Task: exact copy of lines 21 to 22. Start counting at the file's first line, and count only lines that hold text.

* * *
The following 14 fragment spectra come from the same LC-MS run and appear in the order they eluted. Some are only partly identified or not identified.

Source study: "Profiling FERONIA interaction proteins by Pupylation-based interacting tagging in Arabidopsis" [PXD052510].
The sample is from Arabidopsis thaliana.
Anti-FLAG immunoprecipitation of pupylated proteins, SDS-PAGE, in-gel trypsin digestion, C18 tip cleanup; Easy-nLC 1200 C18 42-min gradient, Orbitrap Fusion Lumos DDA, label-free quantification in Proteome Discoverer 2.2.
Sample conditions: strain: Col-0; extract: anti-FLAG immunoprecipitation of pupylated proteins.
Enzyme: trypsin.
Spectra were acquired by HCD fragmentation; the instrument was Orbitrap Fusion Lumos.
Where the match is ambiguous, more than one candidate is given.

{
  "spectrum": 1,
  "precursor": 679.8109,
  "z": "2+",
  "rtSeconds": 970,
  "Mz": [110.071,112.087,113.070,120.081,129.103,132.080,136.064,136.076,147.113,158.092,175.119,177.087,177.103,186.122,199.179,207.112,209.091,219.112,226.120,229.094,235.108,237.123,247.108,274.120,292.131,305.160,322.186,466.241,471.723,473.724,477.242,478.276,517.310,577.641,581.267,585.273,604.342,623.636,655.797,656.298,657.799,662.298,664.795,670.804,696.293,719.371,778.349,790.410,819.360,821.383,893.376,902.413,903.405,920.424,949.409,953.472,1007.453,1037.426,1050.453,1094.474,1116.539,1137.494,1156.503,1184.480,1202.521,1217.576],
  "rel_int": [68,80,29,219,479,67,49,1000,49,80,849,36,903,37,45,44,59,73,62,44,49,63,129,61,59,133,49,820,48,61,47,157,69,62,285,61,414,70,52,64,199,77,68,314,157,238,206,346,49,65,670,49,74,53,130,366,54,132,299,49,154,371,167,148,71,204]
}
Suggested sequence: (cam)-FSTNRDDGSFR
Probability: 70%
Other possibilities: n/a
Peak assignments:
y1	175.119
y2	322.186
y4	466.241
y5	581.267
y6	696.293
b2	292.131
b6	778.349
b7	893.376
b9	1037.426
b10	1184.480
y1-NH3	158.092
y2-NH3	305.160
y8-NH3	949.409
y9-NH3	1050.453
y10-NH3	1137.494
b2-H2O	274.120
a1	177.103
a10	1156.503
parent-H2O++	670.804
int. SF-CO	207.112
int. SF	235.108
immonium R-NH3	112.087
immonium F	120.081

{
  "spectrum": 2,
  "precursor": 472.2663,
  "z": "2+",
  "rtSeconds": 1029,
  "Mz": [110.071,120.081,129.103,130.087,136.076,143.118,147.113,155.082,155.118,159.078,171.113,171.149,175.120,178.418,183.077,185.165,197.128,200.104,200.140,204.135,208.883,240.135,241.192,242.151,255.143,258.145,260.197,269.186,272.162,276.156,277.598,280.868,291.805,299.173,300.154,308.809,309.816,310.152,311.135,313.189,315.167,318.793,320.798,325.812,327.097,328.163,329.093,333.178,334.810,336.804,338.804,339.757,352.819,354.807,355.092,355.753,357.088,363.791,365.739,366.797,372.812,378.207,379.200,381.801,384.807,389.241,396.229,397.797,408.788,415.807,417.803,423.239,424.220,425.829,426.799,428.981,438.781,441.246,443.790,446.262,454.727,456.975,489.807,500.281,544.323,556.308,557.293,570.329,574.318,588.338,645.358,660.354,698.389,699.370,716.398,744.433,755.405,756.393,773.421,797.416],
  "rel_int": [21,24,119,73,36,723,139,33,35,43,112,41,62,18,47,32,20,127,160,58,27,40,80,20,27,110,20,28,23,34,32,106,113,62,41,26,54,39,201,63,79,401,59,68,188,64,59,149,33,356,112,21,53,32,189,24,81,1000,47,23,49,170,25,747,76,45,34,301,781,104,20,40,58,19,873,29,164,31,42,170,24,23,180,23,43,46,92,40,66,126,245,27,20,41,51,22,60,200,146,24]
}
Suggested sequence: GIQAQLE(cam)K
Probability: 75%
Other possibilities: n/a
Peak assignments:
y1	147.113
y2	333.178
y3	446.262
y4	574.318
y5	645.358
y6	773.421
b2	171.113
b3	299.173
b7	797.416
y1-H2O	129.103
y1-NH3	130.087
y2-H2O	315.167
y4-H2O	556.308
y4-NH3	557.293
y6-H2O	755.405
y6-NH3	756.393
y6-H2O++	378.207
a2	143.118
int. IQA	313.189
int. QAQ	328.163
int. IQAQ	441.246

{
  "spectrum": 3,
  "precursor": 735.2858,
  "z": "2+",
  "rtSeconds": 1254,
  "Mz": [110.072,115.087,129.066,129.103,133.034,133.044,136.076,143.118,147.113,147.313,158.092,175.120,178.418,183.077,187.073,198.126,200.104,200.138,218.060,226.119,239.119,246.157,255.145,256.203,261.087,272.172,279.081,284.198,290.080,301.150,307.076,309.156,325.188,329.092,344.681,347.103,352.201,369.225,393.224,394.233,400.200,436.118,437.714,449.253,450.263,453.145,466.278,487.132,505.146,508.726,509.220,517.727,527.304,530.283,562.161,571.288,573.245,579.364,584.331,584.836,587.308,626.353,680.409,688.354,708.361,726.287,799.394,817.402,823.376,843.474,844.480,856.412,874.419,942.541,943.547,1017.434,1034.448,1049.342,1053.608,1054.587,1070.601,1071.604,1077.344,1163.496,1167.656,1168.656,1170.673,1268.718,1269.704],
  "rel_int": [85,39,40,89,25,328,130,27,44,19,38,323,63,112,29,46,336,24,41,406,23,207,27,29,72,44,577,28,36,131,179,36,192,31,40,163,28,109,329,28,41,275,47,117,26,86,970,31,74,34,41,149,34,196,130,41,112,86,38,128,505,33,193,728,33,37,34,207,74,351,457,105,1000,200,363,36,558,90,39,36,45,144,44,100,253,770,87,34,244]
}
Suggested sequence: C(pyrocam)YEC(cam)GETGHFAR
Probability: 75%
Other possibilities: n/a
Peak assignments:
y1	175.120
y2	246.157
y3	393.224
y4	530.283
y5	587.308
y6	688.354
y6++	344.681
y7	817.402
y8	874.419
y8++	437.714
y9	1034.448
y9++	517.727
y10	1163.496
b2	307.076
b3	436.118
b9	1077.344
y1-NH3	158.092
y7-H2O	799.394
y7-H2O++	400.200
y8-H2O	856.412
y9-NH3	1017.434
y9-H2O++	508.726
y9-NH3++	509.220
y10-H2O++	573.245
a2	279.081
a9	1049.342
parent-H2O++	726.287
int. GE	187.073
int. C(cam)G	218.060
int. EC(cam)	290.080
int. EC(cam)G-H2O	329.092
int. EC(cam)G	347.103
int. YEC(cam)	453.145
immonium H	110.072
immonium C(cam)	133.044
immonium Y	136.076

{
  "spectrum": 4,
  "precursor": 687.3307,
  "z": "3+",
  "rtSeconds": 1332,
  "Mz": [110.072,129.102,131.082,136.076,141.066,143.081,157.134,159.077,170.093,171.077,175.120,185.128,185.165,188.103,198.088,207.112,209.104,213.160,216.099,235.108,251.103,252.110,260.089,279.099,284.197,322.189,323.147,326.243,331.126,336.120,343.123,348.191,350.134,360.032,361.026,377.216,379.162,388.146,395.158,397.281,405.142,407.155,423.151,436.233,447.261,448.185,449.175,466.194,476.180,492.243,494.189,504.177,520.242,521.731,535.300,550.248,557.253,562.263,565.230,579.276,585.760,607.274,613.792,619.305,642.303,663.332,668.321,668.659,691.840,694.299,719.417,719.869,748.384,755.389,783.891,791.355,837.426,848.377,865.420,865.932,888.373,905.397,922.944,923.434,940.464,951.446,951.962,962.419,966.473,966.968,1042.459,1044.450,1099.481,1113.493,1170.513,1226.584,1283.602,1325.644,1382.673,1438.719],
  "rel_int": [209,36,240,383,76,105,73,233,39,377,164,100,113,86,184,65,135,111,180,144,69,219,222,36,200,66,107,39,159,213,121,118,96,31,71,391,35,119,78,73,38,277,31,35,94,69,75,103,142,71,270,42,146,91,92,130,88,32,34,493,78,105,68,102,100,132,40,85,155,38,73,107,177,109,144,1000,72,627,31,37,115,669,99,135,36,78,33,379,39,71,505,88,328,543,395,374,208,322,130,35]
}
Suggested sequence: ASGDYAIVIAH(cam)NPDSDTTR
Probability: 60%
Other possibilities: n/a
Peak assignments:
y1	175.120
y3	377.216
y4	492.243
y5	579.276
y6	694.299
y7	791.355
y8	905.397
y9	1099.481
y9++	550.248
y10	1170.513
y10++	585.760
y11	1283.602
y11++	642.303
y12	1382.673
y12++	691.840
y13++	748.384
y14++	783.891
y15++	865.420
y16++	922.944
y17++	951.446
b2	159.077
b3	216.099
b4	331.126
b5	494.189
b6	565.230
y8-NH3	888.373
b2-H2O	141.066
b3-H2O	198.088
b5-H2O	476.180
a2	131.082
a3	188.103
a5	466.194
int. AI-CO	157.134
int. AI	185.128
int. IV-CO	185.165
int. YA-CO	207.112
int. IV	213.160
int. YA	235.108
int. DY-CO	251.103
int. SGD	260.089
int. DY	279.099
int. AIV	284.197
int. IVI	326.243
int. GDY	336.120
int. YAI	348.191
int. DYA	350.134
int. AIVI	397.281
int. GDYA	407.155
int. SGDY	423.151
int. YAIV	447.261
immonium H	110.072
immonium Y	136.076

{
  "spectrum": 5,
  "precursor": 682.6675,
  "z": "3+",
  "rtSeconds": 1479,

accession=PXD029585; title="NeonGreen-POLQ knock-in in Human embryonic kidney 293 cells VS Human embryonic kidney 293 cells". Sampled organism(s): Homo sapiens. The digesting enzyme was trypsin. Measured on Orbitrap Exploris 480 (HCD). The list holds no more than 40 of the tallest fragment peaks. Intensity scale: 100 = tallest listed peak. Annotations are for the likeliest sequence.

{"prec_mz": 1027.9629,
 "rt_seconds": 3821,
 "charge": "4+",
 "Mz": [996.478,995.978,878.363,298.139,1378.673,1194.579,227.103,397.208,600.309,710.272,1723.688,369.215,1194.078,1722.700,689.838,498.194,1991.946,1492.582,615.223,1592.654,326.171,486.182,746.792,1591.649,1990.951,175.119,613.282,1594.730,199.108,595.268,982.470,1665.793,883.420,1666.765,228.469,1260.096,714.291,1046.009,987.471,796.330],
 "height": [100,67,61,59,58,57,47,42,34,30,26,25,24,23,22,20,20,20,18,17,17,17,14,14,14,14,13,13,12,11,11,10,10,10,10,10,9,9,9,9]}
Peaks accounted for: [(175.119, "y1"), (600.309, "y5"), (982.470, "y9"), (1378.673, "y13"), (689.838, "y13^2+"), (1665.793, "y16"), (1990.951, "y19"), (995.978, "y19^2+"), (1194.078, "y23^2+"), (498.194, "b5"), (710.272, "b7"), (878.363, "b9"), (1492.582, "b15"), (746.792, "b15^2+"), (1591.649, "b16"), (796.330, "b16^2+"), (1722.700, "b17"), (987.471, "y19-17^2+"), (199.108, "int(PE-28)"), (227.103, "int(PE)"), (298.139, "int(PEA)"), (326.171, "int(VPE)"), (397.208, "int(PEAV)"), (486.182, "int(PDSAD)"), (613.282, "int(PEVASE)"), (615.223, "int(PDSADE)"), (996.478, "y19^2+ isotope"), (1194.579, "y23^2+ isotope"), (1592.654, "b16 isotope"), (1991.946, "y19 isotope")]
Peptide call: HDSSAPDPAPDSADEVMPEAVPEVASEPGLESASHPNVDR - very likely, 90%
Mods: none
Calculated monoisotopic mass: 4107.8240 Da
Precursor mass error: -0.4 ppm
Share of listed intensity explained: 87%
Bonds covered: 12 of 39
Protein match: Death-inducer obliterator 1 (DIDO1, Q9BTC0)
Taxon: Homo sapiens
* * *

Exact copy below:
y1	175.119
y2	322.186